“That’s slavery. There are anti-human-trafficking laws in Taiwan and the prosecutor’s office should charge bosses like this,” says Hsin-Hsing Chen, associate professor of social transformation studies at Taipei’s Shih-Hsin University.
“There is a nationalist sentiment among lawyers, prosecutors and judges who tend to be biased against foreign migrant workers because they are from economically disadvantageous countries. Too often they think they’re just making trouble here.”
According to the US State Department’s 2011 Trafficking in Persons Report, this diplomatically isolated island 100 miles off China’s southern coast is “a destination territory for men, women, and children subjected to sex trafficking and forced labor.” (The report gives Taiwan the highest ranking, "Tier 1," but that doesn't mean its trafficking problems are solved. Rather, it means Taiwan has recognized that there is a problem and has begun to address it.)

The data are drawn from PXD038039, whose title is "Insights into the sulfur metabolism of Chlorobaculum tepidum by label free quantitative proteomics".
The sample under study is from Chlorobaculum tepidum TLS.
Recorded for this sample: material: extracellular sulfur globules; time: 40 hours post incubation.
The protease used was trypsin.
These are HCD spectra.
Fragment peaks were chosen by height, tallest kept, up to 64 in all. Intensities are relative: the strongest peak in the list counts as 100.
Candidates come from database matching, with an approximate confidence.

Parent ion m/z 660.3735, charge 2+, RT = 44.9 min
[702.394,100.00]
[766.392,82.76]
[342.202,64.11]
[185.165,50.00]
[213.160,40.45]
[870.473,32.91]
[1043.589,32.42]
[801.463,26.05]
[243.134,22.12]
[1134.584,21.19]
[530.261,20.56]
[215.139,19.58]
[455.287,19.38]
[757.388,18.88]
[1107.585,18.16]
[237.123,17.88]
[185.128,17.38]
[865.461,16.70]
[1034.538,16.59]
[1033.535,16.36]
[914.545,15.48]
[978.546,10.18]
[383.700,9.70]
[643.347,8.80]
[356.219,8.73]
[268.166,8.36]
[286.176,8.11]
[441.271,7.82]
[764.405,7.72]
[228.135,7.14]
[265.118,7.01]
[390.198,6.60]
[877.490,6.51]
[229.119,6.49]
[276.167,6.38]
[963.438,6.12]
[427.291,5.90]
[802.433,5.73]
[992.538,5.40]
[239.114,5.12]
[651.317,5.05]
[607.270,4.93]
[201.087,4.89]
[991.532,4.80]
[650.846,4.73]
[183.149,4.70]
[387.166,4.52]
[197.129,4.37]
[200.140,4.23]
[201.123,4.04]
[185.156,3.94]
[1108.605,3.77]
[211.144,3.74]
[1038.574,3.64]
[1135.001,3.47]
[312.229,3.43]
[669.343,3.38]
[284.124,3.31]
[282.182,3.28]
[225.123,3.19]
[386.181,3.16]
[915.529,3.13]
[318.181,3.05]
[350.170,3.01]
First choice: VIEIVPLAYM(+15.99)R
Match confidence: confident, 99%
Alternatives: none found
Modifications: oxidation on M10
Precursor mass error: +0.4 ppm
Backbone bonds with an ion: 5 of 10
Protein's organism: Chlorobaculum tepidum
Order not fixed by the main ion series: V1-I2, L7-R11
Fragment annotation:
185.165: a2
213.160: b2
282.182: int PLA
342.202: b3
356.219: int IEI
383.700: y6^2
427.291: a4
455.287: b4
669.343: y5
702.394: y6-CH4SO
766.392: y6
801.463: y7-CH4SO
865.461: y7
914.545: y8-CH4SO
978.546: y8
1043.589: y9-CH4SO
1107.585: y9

While the report makes note of the country’s Labor Standards Law, which prohibits forced labor, it takes exception to “an unknown number of Taiwan nationals and nearly 160,000 foreign workers — approximately half of Taiwan’s migrant workforce,” who are not protected under the law’s basic tenants of working conditions, minimum pay rates, forced labor and work hours.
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Most foreign workers' problems start at home, where they are susceptible to brokers offering the promise of marriage abroad or a reasonable-sounding job in a neighboring country or further afield. Labor brokers charge up to $8,000 in employment placement fees. That debt, often owed to unsavory brokers or the smuggling rings themselves, is then used as a coercive tool to subject workers to forced labor.